I guess I just don't get why anyone would stay in a city when its more easy to live out in the woods. No cops, other bums,ect. Lots of food and shelter if youre willing to look.



posted on May, 5 2008 @ 04:04 PM
link   

Originally posted by DenverMan
Thanks for the thread Lloyd!
I too was homeless (1-1/2 year). Many of the things you mentioned were SO true! I "camped" in a few locations during that time. One thing I would like to insert is that if at all possible stay out of the city for sleeping!
Cities are a lot more dangerouss than the woods for sure. But even the woods have there problems.
Another thing I found usefull is to have a friend (fellow homeless) to camp with you. While I was camping I had a friend who set up his camp under a nearby tree. We each had our own tents set up under the cover of evergreen trees whose branches drooped to the groung leaving a covered place around the trunk to set up in.A buddy is a good idea, If you can find one you trust. I never was much on making friends, and at the time I had a few problems that made trusting others hard.

Another good point you made was leaving trails! Every hunter knows about game trails! Yes, there are "hunters" out there.

Thanks again!
No Problem DM, and thanks for your post.


[edit on 5/5/08 by LLoyd45]



posted on May, 5 2008 @ 04:17 PM
link   
reply to post by LordBaskettIV
 
I don't mind saying. That just happened to be where I was living at the time. I'd lost my job, ran out of money, sold my car, and ended up on the street. I was a little messed up too, so I guess I just never really thought about going anywhere else..

I didn't know much about wilderness survival either at the time, and would've probably died from starvation or exposure if I had tried. Living in the woods is probably safer overall, but it takes a lot of knowledge and skills to make a go of it. I'd have never made it.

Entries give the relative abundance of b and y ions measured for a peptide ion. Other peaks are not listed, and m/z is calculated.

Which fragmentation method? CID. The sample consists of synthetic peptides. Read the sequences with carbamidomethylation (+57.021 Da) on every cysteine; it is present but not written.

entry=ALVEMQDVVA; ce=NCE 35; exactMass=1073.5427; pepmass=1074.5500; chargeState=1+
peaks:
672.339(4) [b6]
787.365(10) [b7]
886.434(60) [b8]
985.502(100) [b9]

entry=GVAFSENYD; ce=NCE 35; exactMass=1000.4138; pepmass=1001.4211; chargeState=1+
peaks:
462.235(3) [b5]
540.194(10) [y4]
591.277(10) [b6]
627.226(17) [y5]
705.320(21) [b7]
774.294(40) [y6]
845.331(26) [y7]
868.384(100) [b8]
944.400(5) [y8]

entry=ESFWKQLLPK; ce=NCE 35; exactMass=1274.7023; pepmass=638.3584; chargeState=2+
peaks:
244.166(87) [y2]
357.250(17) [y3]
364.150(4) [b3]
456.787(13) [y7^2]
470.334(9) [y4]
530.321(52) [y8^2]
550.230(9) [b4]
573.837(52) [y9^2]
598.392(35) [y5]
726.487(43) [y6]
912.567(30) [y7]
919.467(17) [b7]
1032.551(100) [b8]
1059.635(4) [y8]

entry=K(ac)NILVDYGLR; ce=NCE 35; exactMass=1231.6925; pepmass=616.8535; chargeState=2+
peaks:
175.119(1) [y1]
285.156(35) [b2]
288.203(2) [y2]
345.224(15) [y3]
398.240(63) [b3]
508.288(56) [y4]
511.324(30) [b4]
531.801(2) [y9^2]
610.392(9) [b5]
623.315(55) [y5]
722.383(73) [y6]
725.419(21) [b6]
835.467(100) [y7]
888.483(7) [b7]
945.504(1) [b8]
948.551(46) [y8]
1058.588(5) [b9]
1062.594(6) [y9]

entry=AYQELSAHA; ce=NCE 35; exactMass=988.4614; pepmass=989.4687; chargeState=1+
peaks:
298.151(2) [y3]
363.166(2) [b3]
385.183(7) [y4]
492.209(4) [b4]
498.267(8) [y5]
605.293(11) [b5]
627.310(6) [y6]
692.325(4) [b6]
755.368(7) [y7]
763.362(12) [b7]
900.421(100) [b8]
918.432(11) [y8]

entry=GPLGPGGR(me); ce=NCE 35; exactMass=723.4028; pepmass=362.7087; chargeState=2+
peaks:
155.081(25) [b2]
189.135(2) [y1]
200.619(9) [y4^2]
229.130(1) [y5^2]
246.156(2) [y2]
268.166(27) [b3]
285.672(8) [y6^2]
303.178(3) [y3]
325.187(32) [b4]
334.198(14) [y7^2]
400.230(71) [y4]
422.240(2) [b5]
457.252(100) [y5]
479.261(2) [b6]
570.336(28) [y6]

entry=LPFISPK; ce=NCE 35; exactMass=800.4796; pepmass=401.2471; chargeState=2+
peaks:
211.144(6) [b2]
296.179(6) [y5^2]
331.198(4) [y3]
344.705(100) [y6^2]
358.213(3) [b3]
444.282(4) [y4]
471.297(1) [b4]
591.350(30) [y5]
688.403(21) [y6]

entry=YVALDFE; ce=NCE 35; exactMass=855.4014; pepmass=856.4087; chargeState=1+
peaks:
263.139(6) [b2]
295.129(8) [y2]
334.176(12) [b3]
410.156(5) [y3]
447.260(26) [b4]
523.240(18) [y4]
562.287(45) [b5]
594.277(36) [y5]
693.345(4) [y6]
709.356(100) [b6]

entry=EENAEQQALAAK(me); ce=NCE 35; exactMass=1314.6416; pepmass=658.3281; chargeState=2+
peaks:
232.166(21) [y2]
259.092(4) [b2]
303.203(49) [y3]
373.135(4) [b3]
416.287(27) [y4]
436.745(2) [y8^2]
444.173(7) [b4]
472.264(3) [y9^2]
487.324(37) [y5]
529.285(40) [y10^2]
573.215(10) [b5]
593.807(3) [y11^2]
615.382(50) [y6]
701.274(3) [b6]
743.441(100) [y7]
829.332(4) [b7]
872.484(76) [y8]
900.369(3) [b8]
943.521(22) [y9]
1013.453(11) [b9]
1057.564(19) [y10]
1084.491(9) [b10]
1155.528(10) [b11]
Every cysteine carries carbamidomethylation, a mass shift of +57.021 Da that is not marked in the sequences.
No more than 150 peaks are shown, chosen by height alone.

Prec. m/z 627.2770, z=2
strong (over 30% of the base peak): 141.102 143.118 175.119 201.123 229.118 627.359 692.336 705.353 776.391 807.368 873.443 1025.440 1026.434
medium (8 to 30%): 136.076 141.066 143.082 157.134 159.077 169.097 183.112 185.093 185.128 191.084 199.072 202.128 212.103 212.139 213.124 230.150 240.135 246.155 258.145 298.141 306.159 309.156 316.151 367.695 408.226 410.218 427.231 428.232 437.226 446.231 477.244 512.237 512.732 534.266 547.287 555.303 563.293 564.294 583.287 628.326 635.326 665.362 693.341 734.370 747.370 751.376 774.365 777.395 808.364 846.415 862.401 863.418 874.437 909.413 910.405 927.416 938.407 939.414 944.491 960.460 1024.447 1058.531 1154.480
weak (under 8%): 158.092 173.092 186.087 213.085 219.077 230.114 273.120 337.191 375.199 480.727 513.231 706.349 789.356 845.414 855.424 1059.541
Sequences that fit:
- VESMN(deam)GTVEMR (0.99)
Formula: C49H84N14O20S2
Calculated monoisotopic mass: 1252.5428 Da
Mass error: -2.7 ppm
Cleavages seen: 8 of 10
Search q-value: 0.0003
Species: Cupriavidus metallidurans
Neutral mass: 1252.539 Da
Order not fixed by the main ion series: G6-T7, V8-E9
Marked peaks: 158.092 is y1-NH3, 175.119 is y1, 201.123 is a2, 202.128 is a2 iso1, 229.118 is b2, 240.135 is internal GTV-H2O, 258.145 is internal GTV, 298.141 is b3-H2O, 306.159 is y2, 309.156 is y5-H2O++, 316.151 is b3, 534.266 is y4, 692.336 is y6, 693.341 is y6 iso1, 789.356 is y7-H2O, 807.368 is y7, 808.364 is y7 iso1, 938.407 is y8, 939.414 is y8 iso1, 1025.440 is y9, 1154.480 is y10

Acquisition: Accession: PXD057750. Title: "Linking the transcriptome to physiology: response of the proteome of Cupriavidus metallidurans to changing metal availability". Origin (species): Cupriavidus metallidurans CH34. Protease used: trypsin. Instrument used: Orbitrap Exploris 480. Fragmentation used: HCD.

I appreciate your post LB, and good luck on going off the grid again if you decide to do so.


[edit on 5/5/08 by LLoyd45]



posted on May, 5 2008 @ 04:18 PM
link   
reply to post by LLoyd45
 


I'm not being cocky lloyd, and I mean no disrespect. I didn't mean to call you out and I am sorry. I just think the guide you have provided is not exactly practical. Maybe for a person with no family, no friends, no skills, no ability to utilize resources, too much pride(living in a hole or on the street)
, a drug addiction, mental disorders, or no desire to live somewhat comfortably. And no I do not mean a "new home", I mean a new place to rest your head at night. There are low cost rooming houses, livable squats protected in NYC under the squatters' laws, church programs, and as a last resort a government program even. The options are endless. I'm not saying don't adapt, you absolutely need to adapt, but not to the stereotypical "street life". Adapt to the situation you are in, which will be different for everyone. You are describing a scenerio where all is lost, the end of the rope. That is not where most newly homeless people will be. Odds are they will have many options to choose from. Maybe they won't be great but better than living in a hole without a doubt. If you have half a brain and you haven't given up, it's easier than you think to get back on your feet, not easy, but easier than you think.

[edit on 5-5-2008 by devildogUSMC]



posted on May, 5 2008 @ 04:23 PM
link   
reply to post by LLoyd45
 


By the way starred and flagged.



posted on May, 5 2008 @ 04:35 PM
link   

Originally posted by devildogUSMC